Global Again: What It’s Like to Study Abroad at Drexel (and During a Pandemic)
Why would someone choose to study abroad at Drexel University? Is it the academics, the school spirit, the opportunities abounding in our city? Turns out, it’s not one, but all of these factors according to three international students who joined our campus community this fall. In the Q&A below, DrexelNow found out what it’s been like for them studying abroad at Drexel while navigating the COVID-19 pandemic, and if the experience is meeting their expectations.
- Kathryn Nuttall, a political science student from University of York in England studying abroad at Drexel through spring term.
- Disha Chandiramani, an international business student from University of Sheffield in England studying abroad at Drexel through spring term. Chandiramani is originally from Hong Kong.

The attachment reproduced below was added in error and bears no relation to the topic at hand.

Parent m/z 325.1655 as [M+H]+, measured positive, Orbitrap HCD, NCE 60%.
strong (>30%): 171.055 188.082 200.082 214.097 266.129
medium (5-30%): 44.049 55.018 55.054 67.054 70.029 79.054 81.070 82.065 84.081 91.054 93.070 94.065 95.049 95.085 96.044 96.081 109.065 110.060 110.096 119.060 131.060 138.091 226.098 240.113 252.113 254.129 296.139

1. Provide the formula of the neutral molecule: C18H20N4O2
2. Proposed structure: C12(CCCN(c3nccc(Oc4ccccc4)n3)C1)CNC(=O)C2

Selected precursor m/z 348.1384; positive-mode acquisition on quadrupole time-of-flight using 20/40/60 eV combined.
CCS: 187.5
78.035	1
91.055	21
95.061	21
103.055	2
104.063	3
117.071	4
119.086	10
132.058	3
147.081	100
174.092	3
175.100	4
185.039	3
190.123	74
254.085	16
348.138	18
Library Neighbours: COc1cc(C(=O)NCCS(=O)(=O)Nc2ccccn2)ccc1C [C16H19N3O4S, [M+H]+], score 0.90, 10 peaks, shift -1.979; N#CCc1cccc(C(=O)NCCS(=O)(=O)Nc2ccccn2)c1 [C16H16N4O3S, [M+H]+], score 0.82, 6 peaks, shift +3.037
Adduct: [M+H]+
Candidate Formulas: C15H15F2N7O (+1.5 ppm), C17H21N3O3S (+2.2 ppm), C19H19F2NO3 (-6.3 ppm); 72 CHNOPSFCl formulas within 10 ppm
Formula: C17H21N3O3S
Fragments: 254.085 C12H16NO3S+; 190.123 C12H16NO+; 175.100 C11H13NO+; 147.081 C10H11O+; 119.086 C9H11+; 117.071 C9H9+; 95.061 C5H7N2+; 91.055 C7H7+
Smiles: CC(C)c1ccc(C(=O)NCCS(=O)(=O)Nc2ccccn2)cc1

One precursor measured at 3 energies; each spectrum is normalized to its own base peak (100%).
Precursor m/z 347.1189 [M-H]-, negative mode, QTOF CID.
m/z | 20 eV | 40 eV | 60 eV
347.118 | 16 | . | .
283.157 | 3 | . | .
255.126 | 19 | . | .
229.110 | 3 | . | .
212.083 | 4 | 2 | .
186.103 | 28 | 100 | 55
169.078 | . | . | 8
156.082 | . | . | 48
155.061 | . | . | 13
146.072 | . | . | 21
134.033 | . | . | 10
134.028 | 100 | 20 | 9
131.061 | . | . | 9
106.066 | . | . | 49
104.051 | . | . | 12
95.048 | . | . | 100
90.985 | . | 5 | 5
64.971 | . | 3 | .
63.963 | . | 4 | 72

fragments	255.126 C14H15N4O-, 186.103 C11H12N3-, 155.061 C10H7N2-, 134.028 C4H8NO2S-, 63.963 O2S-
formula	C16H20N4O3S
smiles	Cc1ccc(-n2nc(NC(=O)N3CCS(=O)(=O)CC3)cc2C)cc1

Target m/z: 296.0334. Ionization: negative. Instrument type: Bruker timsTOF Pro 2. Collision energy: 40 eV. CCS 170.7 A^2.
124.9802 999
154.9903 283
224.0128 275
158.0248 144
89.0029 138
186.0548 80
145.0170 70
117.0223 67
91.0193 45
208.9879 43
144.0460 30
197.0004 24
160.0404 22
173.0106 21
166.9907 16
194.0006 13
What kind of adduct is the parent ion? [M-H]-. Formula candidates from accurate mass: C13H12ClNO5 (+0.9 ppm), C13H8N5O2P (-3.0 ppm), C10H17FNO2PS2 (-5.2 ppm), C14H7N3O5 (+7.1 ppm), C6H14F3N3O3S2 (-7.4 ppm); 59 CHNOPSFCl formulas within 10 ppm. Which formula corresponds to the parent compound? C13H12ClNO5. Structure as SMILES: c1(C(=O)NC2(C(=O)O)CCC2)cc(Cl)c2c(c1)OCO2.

- Nitiwit “Junior” Jongphiphithaporn, an economics student from Jacobs University in Germany who studied abroad at Drexel for fall term. Jongphiphithaporn is originally from Thailand.
Q: Why did you want to study abroad in America and at Drexel specifically?
Nuttall: I go to University of York at home, and it's a really small city. It's very historical and quaint, but I'm a big fan of big city life, and I always knew I wanted to study abroad because traveling and living abroad is always something I was really interested in since I was really young. I've been to the States a few times with my family, so I felt kind of comfortable here, but it's still so far away that it's out of my comfort zone. So, I thought it was a good compromise.
… I’d been to Philadelphia for, like, a day before when we did a road trip of the East Coast, and I loved it. In a day, I fell in love with the city, so it just felt right for me. So I applied here and I got placed here, and I was over the moon about it. I love it so far. It's a great fit for me, so it's worked out really nicely.